(iii) the Domain Name has been registered and is being used in bad faith.
A. Identical or Confusingly Similar
The Domain Name consists of Complainant’s mark TETRA PAK.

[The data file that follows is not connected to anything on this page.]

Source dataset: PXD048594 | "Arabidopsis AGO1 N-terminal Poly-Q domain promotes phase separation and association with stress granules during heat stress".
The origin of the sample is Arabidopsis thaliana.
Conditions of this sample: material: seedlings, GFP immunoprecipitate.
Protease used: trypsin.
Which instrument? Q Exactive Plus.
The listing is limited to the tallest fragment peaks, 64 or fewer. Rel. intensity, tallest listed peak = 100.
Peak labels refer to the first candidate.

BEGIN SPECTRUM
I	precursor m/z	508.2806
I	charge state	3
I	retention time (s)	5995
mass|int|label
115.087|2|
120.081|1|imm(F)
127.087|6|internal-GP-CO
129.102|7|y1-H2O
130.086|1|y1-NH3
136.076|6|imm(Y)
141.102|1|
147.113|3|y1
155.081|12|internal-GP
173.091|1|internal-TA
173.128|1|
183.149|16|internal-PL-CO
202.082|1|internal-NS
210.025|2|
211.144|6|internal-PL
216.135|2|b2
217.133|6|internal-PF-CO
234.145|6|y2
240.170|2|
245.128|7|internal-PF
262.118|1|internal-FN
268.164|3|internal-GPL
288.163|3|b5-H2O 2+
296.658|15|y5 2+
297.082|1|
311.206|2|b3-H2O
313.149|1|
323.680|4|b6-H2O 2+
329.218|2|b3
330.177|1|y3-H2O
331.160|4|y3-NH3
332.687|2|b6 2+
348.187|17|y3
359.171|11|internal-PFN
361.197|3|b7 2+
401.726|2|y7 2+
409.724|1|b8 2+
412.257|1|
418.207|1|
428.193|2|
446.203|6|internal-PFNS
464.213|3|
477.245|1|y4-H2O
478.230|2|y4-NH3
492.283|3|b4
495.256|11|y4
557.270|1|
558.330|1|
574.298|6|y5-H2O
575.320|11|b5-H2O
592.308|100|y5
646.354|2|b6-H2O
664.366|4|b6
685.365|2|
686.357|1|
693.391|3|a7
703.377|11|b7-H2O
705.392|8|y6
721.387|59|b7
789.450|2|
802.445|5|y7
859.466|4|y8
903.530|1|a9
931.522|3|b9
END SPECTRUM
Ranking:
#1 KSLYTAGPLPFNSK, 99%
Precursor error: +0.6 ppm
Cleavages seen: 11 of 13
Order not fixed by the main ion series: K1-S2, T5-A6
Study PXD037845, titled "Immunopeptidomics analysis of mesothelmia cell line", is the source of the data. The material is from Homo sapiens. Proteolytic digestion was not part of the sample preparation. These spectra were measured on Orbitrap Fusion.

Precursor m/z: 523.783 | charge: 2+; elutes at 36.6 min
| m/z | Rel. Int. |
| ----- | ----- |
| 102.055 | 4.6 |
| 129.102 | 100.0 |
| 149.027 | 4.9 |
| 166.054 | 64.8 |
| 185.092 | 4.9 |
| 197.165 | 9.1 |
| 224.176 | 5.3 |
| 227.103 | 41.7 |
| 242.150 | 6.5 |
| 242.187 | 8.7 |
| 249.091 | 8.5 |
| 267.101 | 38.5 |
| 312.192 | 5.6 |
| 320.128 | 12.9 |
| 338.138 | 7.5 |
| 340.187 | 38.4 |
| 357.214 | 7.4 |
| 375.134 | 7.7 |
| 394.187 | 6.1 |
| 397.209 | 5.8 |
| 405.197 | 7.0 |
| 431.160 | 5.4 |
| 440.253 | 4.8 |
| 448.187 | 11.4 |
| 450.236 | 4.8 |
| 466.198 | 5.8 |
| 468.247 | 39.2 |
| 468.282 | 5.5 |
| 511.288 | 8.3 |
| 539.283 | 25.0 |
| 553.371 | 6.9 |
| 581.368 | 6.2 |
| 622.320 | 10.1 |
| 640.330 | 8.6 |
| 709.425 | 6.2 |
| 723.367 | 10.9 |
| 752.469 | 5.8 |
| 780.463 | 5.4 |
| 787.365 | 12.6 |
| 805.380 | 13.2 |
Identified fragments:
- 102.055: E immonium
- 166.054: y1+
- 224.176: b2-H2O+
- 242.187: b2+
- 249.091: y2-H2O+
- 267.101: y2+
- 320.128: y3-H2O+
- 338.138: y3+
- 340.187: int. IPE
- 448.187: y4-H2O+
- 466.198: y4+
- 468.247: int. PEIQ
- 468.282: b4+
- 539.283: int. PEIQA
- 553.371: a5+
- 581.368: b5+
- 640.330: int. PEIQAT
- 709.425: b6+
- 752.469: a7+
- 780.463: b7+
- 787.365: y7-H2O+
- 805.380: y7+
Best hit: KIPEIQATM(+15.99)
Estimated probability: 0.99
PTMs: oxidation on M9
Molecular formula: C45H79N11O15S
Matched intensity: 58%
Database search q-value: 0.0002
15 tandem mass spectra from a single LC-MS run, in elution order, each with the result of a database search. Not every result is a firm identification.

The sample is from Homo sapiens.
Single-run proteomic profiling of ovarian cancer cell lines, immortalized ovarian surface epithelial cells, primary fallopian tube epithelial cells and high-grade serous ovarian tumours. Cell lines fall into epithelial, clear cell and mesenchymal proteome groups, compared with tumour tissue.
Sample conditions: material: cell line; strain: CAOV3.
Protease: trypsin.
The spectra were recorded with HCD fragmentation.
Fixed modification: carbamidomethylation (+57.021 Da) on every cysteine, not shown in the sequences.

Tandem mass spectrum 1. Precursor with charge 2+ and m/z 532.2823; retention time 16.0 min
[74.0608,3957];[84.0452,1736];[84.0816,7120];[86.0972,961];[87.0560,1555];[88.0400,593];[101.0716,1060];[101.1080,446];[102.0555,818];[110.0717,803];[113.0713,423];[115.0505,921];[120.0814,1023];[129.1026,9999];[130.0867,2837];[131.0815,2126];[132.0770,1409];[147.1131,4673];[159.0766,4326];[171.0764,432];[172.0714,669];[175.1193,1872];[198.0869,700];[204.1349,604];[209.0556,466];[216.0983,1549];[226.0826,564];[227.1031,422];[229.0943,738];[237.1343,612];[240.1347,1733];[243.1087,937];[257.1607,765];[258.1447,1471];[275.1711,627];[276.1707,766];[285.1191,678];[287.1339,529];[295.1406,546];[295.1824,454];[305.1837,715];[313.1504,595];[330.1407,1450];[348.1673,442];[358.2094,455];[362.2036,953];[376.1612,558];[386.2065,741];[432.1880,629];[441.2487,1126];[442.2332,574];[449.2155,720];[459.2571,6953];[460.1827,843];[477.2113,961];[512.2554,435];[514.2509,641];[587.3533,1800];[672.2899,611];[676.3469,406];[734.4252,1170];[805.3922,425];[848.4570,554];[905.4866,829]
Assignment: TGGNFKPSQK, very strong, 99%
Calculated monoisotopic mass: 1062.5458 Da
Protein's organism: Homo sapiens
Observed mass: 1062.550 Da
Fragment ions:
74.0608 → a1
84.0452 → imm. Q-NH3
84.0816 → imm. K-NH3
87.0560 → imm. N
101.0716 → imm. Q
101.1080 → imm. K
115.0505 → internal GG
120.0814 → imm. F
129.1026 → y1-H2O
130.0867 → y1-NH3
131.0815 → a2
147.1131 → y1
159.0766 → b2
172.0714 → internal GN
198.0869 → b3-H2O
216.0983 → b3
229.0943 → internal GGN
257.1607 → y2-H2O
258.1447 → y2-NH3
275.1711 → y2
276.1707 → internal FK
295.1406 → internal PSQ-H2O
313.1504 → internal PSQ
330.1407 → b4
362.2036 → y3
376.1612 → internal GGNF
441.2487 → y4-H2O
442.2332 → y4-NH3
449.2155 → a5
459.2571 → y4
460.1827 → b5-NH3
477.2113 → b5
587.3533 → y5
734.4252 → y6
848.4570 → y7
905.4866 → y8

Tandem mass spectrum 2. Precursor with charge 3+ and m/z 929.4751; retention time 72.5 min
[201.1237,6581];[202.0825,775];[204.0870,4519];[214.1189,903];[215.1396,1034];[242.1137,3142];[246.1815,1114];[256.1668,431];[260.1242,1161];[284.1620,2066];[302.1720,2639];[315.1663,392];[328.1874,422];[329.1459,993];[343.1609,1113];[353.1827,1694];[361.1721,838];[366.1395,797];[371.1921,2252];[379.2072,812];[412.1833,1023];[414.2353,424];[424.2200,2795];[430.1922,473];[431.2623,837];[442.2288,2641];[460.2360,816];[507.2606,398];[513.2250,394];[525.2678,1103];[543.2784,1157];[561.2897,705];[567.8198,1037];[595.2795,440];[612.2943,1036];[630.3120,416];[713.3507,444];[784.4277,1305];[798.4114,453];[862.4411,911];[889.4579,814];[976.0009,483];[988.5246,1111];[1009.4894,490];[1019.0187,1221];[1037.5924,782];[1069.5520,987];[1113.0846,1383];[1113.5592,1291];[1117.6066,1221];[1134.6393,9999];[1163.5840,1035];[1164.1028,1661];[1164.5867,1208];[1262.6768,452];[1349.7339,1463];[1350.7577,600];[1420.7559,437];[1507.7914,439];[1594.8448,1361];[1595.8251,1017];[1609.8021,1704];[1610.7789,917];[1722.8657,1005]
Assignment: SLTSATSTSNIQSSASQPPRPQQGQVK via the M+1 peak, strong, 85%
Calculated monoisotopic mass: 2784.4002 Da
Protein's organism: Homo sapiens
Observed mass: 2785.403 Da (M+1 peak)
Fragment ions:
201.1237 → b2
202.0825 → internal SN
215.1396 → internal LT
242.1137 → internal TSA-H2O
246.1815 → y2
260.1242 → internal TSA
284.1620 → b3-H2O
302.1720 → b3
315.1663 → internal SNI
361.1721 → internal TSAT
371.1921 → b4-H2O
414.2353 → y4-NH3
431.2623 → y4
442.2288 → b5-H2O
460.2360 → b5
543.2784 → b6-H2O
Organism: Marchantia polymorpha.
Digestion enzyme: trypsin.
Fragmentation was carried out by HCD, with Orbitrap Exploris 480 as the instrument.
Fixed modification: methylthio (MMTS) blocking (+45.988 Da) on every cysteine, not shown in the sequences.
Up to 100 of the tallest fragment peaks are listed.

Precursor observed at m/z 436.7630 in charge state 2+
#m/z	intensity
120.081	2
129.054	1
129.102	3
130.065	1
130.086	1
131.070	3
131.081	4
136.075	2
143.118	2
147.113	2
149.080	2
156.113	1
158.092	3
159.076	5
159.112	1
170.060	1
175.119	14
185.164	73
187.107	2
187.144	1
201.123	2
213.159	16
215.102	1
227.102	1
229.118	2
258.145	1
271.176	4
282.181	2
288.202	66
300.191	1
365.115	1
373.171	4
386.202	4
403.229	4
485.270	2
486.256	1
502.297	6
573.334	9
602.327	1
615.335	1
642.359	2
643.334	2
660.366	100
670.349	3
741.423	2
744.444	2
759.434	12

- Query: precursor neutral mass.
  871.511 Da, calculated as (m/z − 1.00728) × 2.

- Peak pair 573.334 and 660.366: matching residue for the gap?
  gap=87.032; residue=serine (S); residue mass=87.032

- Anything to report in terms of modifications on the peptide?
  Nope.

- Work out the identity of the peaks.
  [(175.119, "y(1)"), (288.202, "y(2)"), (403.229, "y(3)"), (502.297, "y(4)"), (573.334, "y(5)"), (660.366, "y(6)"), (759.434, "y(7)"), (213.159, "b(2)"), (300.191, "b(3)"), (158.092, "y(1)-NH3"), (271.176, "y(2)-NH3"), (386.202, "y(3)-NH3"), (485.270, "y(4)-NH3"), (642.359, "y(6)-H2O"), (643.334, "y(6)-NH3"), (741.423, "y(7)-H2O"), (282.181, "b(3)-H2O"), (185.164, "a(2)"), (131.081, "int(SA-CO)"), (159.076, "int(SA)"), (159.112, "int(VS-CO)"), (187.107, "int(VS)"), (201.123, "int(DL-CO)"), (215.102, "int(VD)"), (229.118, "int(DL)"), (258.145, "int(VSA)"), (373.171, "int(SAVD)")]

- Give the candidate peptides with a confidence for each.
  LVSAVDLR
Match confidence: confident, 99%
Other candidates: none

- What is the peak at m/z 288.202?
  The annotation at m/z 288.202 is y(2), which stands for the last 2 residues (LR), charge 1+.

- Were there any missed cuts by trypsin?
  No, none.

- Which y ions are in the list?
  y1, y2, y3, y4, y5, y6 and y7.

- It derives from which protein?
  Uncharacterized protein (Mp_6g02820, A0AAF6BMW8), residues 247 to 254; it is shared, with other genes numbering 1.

The generic Top-Level Domain (“gTLD”) “.sucks” is disregarded, as gTLDs typically do not form part of the comparison on the grounds that they are required for technical reasons (Rexel Developpements SAS v. Zhan Yequn, WIPO Case No. D2017-0275; Hay & Robertson International Licensing AG v. C. J. Lovik, WIPO Case No. D2002-0122). The practice of disregarding the TLD in determining identity or confusing similarity is applied irrespective of the particular TLD (including with regard to “new gTLDs”) (Sanofi v. Privacy Hero Inc. / Honey Salt ltd, pat honey salt, WIPO Case No. D2020 – 2836). The Panel shall follow the approach described in sections 1.11 and 1.13 of the WIPO Overview 3.0, and address the merits of the case under the second and third elements (Sanofi v. Privacy Hero Inc. / Honey Salt ltd, pat honey salt, WIPO Case No. D2020-2836).